U of T is among the least publicly funded of Ontario’s post-secondary institutions, which are also the least publicly funded in the country — they receive about 30 per cent less public funding than the national average. As such, U of T gets just under 40 per cent of its revenue from tuition, which has been steadily on the rise for years (even as recent as a couple of months ago, when Governing Council voted to raise international students’ tuition). In light of how much money we pay, then, it is strange we have next to no say over the decisions made with this money.
In particular, U of T has valuable investments in military, armaments, and surveillance corporations. These companies are no small names either: the list includes Raytheon Company — which provides defense support services for, among others, gulf state autocracies; Harris Corp — whose surveillance technology has also been used throughout the US to monitor civilians; Northrop Grumman — whose drone technology is used to survey and attack targets in regions where the American army operates; L3 Communications — a defense systems corporation associated with middle east operations, including ties to the Abu Ghraib prison scandal; Hewlett-Packard – which supplies the technology for maintaining military checkpoints in Gaza and the West Bank; and Finning International – which deals Caterpillar machinery, used by the Israeli Defense Forces.
Every day at U of T, choices are made with huge sums of money that have real-world consequences. The money that the university invests — coming particularly from our pockets, moving without our say — funds checkpoints, guns, drones, and bulldozers. The university’s capacity to do so is determined unilaterally. Money talks, but right now, it’s a monologue.
Consequently, the Boycott, Divestment, and Sanction (BDS) movement — like other ongoing campaigns that seek economic responses to political issues — attempts to challenge this unequal and undemocratic power dynamic. Specifically, it recognizes how the university’s millions of dollars worth of investments in these companies reinforces human rights abuses via the occupation of Palestinian territories, and more broadly, by feeding worldwide arms proliferation. It is a movement with a clear institutional focus, and with specific interests in promoting compliance with international law.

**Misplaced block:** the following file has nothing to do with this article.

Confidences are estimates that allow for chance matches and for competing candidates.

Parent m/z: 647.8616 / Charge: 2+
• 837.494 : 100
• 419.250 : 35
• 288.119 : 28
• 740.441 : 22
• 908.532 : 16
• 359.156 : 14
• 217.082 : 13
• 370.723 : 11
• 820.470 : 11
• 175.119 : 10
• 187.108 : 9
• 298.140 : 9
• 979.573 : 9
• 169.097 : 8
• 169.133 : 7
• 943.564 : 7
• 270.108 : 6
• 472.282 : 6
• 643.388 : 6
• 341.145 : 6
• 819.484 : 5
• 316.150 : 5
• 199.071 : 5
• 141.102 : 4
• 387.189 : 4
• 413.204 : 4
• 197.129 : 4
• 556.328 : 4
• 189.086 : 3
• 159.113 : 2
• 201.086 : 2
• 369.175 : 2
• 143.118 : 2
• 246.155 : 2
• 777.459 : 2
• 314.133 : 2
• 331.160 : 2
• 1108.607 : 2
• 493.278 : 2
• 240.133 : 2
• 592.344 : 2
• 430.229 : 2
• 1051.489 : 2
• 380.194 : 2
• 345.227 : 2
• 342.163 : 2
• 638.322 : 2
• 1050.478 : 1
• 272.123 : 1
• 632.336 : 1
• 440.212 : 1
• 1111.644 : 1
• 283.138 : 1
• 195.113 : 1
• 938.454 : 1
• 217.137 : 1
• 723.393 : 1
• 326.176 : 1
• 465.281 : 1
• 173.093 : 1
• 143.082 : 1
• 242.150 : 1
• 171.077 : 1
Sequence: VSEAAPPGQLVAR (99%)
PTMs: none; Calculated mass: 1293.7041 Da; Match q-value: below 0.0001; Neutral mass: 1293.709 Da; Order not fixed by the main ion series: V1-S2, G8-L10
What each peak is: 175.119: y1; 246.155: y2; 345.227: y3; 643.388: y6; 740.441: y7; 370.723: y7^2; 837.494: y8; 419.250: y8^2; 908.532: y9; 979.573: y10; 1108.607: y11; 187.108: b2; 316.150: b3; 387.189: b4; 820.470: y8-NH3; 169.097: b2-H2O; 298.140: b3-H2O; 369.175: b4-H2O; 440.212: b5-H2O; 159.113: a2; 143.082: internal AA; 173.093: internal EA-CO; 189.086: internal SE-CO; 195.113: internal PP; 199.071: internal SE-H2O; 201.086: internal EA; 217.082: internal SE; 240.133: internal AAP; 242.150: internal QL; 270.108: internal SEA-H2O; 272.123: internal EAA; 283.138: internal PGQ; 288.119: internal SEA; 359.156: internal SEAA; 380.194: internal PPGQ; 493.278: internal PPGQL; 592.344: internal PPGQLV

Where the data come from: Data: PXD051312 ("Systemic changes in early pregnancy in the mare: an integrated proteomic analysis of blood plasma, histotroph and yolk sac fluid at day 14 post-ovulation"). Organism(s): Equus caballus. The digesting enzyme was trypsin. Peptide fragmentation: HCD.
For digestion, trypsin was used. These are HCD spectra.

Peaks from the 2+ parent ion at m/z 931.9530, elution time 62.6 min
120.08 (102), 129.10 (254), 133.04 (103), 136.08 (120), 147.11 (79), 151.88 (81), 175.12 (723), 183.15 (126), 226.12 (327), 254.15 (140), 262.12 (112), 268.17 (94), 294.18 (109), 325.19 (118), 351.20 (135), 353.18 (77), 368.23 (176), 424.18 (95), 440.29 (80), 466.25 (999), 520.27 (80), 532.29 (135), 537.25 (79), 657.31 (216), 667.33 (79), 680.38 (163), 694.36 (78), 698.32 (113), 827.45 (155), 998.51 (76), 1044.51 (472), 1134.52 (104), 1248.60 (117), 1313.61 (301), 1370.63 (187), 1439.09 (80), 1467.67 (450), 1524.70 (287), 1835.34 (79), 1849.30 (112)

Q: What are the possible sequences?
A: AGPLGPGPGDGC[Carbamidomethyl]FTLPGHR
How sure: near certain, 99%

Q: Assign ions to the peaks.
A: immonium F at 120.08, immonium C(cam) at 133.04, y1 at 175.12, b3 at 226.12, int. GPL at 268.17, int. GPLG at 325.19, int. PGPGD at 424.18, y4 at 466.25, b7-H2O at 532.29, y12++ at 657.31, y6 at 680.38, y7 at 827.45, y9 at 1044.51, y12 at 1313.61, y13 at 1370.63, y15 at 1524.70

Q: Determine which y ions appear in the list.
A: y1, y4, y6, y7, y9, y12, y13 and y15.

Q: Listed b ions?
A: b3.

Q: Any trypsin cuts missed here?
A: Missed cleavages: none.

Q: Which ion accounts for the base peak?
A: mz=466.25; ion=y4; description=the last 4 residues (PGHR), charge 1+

BDS represents a voice that is counter to the silent decision-making of our university. The university uses, makes, and invests money in companies with their hands and feet dirty in environmental degradation, conflict zones, and irresponsible exploitation of third world peoples and regions.
Some may reject the premise that we should have any say over where tuition money goes — tuition is a payment for a service, that service being education, and the university can then use that money as it sees fit. However, this is misunderstanding the role of the university.
If we choose to interpret our education as a straightforward exchange of resources, then it may be accurate that we can make no claims about the use of tuition. But if we frame our university education, not as a commodity to be exchanged, but as a set of activities, values, practices, and systems that we engage with as participants, rather than as consumers, then the relationship changes.
Similarly, it is hard to see the true merit of a goods for services view of higher education at U of T, when we consider the cost and funding of this education. U of T is among a small pool of Canadian schools that collectssuch high tuition, relies on that tuition for such a large portion of its general funding, perpetually raises tuition, and yields such few tangible returns for some of its students in terms of their experience at the university.
Consider the behaviour of the administration during last year’s strike; the sluggish and stilted process of formulating an accessible and effective mental health or sexual assault response program; the cases of homeless students struggling to stay in classes. If one buys into the argument that university education is ultimately transactional, then shouldn’t we as students be getting more bang for the buck? If one believes it’s acceptable that students don’t get to have a say in the direction of our school’s investments — even when those investments are bloody-handed — then can we at least concede that the pay-in isn’t worth it?
Alex Verman is a fourth-year student at New College studying political science.
Editor’s note: An earlier version of this article mistakenly featured an illustration that was originally purposed for a different piece. In the wrong context, the illustration in question was liable to upset some of our readers. The Varsity regrets the error.